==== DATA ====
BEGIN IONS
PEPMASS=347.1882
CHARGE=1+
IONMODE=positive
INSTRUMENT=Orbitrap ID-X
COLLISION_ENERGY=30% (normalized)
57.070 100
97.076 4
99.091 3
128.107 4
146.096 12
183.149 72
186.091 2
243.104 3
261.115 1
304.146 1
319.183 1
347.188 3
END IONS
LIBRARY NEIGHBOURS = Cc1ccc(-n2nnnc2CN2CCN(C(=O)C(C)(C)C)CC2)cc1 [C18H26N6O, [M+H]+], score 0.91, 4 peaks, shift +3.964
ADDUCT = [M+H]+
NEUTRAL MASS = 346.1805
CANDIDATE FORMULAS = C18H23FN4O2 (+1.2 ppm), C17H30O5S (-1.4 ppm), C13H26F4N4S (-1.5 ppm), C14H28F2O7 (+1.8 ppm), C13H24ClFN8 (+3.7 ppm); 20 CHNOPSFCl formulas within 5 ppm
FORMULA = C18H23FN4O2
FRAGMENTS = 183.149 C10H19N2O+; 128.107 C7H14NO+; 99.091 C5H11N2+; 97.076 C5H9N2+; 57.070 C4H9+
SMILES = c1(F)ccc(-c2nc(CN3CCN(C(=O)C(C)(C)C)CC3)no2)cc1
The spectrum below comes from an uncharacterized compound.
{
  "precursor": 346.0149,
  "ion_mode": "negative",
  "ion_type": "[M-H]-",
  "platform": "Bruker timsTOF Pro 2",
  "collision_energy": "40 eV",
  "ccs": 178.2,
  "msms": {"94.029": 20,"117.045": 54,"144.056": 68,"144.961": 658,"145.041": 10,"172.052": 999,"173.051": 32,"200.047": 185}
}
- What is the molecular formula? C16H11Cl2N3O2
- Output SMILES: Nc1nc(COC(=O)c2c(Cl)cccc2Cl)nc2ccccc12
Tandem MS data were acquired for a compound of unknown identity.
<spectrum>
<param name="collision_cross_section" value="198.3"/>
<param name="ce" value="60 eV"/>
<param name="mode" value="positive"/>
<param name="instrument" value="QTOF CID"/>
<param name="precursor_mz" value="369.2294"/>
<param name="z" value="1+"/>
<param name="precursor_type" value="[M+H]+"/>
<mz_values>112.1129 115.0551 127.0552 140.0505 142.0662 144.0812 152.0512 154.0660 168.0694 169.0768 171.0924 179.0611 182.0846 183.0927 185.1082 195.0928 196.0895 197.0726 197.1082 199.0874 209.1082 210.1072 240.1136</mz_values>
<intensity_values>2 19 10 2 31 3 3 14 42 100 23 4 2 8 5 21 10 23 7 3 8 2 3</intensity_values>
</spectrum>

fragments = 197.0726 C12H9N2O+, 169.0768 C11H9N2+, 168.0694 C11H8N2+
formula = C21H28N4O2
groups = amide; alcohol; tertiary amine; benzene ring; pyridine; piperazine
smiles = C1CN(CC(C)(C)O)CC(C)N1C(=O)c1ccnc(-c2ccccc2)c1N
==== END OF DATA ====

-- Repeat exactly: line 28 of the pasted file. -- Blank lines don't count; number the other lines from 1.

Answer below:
{